Sir Thomas Malory translated and compiled a number of the existing tales in his Le Morte d’Arthur produced in the mid-15th century. This provides an interesting mix of Middle English and French source material which results in an inconsistent but still cohesive work. Malory is still interested in knightly prowess, but perfection is less important than it had been. Lancelot is undoubtedly the hero of the tale, despite his flaws, and receives much more ‘screen time’ than his son Galahad, who finally achieves the Grail. Le Morte d’Arthur is more of a story of human flaws than previous works, and emphasises destiny as an important theme, which would be exploited to the full by the English monarchy in later years.
Le Morte d’Arthur was printed by Caxton in 1485, the year that the Lancastrian Henry Tudor gained the throne after defeating Richard III in battle. Whether or not this was coincidence, Tudor played on his Welsh heritage to draw links with Arthur. The Tudors were minor members of the Lancastrian dynasty, and Henry’s claim to the throne was tenuous. He quickly set about emphasising connections with the ancient king who, it was said, would return to restore peace. It’s not hard to see how attractive was the idea of a King who would put an end to the long period of civil war as Arthur had created peace in Britain, especially if he could point to genuine connections. Henry named his eldest son and heir Arthur, and though Prince Arthur died before ascending the throne, Henry Tudor’s heir Henry VIII continued to emphasise the dynasty’s inheritance of Arthur’s mantle. Henry VIII had the Winchester Round Table (probably made in the reign of Edward I) repainted with the names of Arthur’s knights around the rim and a likeness of Henry in the space reserved for Arthur.
Arthur’s remains were supposedly discovered at Glastonbury Abbey, creating a new blaze of publicity and generating a bond between Arthur and the Somerset town that remains to this day.
Interest in Arthur waned somewhat in the 17th century, though works of literature continued to be produced. The sense of Arthur as genuine history had been gradually eroded, and the Stuarts did not share their Tudor predecessors’ enthusiasm for their mysterious forebear. A dramatic revival took place in the 19th century, which really gained pace when the poet Alfred Lord Tennyson took up the subject matter. The Lady of Shalott, featuring Lancelot and glimpses of Camelot, was written in 1832, and between 1859 and 1885 The Idylls of the King – a major, epic reworking of Arthur’s story in blank verse. Once again drawing links between the existing monarchy and Arthur, Tennyson dedicated the poem cycle to Prince Albert. The Idylls indicate the Victorian ideal of manhood, epitomised in the figure of Arthur, who is ultimately doomed to fail.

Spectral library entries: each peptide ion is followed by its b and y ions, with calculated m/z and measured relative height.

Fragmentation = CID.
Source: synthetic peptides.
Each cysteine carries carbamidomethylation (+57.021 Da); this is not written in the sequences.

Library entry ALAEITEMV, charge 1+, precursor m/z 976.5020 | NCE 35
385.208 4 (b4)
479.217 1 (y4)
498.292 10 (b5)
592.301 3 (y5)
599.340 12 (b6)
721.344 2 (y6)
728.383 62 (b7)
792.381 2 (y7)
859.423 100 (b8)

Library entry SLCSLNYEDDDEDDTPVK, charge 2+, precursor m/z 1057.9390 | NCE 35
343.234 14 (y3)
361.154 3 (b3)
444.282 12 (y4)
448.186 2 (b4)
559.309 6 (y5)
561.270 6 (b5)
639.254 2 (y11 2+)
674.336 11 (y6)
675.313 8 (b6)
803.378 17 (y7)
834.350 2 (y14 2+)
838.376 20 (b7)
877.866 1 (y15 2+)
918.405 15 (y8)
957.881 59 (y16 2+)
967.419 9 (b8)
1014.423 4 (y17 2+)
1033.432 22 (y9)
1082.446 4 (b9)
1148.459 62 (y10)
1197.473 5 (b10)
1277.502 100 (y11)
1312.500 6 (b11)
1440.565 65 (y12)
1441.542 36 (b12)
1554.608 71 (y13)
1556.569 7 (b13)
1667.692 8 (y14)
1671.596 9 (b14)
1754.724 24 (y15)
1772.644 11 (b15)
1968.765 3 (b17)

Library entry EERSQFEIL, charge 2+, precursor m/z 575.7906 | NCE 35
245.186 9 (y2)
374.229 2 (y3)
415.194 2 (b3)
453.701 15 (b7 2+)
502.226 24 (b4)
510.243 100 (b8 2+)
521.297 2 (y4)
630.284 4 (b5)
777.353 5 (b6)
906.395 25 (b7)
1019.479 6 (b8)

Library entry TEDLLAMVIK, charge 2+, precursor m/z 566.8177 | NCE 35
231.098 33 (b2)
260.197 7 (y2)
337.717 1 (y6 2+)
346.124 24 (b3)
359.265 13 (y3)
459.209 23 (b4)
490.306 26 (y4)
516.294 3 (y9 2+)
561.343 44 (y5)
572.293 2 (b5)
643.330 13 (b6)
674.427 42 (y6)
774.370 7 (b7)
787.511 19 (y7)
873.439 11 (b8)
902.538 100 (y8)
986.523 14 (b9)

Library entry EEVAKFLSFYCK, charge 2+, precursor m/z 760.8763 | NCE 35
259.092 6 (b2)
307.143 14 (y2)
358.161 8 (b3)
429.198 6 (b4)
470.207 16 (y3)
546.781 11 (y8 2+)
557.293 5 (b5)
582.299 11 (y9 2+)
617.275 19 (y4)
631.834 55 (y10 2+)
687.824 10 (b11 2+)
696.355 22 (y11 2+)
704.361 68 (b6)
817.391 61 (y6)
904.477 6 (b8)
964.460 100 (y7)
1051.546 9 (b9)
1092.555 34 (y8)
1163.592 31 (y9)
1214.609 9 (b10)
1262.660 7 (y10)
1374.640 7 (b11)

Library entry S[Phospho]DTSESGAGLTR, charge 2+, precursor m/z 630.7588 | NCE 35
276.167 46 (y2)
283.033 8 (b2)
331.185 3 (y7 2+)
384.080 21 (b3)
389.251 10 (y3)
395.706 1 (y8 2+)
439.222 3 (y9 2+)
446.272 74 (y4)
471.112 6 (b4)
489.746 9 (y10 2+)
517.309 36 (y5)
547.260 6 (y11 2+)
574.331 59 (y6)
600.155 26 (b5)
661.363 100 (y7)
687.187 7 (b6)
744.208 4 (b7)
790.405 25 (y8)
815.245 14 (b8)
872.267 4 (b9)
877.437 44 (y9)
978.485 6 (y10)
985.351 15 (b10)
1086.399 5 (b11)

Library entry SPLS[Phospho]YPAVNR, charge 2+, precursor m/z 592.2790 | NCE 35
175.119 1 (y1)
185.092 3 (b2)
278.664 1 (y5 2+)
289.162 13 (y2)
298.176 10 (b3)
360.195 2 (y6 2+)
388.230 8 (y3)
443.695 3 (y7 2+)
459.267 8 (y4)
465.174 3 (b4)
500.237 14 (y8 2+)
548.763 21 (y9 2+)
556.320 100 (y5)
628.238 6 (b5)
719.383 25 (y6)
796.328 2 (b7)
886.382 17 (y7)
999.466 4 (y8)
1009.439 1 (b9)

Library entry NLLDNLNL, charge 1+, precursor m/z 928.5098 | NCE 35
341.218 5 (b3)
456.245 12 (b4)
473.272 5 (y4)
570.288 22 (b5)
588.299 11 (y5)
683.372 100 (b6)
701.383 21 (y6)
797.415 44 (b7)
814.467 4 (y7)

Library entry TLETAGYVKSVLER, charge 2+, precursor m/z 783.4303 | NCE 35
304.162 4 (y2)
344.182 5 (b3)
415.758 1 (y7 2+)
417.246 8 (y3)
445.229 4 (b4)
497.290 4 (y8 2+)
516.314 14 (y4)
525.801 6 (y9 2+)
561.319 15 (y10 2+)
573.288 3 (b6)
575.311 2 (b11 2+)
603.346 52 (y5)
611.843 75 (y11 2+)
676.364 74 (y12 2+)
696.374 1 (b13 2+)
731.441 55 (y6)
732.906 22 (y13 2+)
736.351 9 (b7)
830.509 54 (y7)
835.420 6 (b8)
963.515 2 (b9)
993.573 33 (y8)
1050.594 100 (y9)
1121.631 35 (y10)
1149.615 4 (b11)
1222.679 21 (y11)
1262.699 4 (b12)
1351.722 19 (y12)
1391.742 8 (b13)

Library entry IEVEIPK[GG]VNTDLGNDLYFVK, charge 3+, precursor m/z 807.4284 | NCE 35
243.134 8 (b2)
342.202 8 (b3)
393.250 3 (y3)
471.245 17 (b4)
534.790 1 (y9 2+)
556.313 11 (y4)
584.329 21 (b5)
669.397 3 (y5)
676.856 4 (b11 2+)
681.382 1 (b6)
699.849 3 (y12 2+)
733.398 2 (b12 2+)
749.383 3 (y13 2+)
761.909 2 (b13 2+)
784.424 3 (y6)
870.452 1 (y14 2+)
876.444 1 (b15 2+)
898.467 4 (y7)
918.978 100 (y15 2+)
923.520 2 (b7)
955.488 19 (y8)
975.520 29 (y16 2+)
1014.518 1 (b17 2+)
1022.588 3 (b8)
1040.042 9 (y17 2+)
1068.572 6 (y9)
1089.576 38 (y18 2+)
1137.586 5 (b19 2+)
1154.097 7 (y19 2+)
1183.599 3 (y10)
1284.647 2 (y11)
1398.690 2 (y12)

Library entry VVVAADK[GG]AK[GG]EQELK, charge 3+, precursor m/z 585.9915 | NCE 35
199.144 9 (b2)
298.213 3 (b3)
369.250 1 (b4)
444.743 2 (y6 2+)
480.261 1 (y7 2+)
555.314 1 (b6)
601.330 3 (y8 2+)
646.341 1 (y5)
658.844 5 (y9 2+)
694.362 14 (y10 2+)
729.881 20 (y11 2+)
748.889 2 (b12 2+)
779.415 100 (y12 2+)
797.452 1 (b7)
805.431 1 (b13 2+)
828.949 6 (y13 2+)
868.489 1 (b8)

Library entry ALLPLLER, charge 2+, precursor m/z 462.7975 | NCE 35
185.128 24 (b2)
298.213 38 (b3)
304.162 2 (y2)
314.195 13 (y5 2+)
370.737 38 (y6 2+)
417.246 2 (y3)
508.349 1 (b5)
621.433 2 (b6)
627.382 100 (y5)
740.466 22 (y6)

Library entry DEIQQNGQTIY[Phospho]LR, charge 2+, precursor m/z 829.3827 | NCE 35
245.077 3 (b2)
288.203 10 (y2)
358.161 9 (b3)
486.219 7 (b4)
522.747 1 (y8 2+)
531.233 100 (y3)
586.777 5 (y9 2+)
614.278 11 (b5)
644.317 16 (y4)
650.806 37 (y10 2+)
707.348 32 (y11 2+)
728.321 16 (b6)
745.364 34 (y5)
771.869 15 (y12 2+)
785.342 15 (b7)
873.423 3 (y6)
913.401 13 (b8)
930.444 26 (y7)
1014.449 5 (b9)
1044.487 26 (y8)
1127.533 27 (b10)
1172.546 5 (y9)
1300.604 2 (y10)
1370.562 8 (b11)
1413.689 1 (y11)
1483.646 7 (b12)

Each era of Arthurian writing and art creates the King and his Court, and even his world, anew. It’s perhaps harder to see how modern takes on the myth reflect our times. How does the bonkers brilliance of John Boorman’s epic Excalibur square with the Feminist retelling of Marion Zimmer Bradley’s The Mists of Avalon? What parallels are there between Monty Python’s raucous The Holy Grail and the popular teatime BBC series Merlin? Perhaps the idea of Arthur as a real man rather than the expression of an ideal can be found in all of these. Indeed, the appeal of Arthur as a real person is expressed in the appearance of books such as Adrian Gilbert’s The Holy Kingdom, which claims to have found two real historical figures that much of the Arthurian legend is based on.
It’s tempting to see modern, post-Empire Britain reflected in the character of Arthur in the BBC series. An arrogant, self-centred boy in the shadow of a powerful, intolerant father grows up to find his purpose in the world in harmony with the diverse forces around him.
The truth about Arthur is that the historical figure is a tiny, barely glowing ember, out of all proportion to the vast fire that subsequently caught in the British consciousness. In many ways, the absence of established fact around Arthur has allowed invention and imagination to fill the breach. There have been many different versions of Arthur, and while his popularity in storytelling has never waned since Historia Regum Britanniae, there has never been an entirely fixed version of Arthur, his court or the world he inhabited. Arthur cannot be reimagined because Arthur has always existed in imagination. He is a recurring dream that returns to tell us about ourselves.
Find out more about A Seeming Glass on the Random Writers website